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Entries in West Rutland Marsh (66)


a decade of bird monitoring

On August 16, 2001, fifteen members and friends of Rutland County Audubon sallied forth with the simple goal of recording, on a monthly basis, all the birds seen and heard on the 3.7 mile walk around West Rutland Marsh. The tally for that day was forty-five species! On July 21, 2011, ten years later, and having never missed a single month, nine well seasoned and, still enthusiastic, birders recorded 48 bird species. The log of species in the intervening years has now risen to 143 and the total number of participants to a staggering 1,395! Unforeseen only ten years ago was the introduction of eBird, now the ever expanding repository of not only these local marsh monitoring records, but of bird sightings across North America and now, in fact, to the world beyond.

What accounts for this quite remarkable number of bird species within the confinement of this relatively small area is the diversity of habitats. These include an extensive cattail marsh, a shrub swamp, some red maple-black ash hardwoods, stands of northern white cedar and white pine, in addition to open meadows and some, but limited, scattering of homes and formal gardens. If you have never done so, consider taking the time to visit the ten stations of the Bridge-to-Bridge Interpretive Trail to learn more about these habitats.

a Virginia Rail escorts its young across Marble St.Very few of the bird species encountered rise to the level of requiring Rare Species Documentation. Nevertheless, some of the totals recorded in a single monitoring walk are quite impressive. These record highs include American Bittern (5), Least Bittern (3), Alder Flycatcher (10), Willow Flycatcher (11), Least Flycatcher (10), Eastern Kingbird (29), Warbling Vireo (11), Marsh Wren (19), Eastern Bluebird (28), Veery (16), Common Yellowthroat (24), and Rusty Blackbird (18).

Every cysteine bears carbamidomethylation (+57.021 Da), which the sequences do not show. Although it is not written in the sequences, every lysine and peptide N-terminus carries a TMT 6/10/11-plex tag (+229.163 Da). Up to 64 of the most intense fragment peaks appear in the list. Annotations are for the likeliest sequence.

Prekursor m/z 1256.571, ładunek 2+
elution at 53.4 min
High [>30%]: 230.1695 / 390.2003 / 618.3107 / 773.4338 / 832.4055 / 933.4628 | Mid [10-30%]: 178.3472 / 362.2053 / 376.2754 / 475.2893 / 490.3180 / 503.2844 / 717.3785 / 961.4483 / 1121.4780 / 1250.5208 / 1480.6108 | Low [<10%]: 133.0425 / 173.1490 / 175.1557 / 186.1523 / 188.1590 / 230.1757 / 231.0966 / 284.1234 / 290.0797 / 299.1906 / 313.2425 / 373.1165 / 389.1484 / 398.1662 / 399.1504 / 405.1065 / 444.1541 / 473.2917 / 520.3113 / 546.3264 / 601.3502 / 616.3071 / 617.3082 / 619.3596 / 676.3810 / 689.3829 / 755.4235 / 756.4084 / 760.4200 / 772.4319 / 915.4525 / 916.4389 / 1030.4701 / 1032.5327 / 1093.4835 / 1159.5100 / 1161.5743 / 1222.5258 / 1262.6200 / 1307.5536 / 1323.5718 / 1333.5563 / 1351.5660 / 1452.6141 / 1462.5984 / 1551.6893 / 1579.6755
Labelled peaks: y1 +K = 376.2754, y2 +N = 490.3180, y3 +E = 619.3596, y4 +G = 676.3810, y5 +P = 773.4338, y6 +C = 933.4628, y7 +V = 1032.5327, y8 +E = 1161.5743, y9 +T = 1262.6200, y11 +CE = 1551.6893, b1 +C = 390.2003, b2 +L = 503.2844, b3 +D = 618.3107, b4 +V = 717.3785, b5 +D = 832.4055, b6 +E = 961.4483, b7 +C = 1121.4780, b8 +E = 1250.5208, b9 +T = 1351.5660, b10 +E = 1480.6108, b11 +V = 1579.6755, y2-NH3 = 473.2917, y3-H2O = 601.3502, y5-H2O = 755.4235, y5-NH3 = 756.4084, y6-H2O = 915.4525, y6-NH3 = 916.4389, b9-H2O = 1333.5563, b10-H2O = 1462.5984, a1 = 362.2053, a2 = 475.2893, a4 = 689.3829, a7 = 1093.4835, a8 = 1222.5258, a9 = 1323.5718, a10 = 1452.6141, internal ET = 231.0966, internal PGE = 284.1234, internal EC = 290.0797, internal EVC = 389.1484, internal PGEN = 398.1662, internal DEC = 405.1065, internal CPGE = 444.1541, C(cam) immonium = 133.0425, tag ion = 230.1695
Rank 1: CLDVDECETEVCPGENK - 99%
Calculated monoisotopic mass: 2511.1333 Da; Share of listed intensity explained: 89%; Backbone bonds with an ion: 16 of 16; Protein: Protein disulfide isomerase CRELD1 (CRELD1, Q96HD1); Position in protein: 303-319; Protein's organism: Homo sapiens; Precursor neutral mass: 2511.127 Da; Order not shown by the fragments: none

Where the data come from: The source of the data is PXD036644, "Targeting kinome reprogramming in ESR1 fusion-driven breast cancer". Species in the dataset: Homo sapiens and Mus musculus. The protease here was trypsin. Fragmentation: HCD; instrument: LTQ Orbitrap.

The occurrence, sustainability and diversity of these bird populations are directly tied to the health and preservation of the habitat upon which they depend. The encouraging news is that both Rutland County Audubon and the Town of West Rutland through their elected representatives are united in the goal of preserving this wetland ecosystem and the lands surrounding it.


time to visit the marsh!

The trees are leafing out, the marsh marigolds are blooming, and the West Rutland Marsh is sparkling after volunteers descended upon the area on May 7 as part of Vermont’s annual Green Up Day. Seven RCAS members joined town residents and other volunteers in the cleanup. Thanks to Dave McDevitt of the Nature Conservancy, our task was made easier by a team of ten AmericCorps of members, who used their day off to help with the huge task.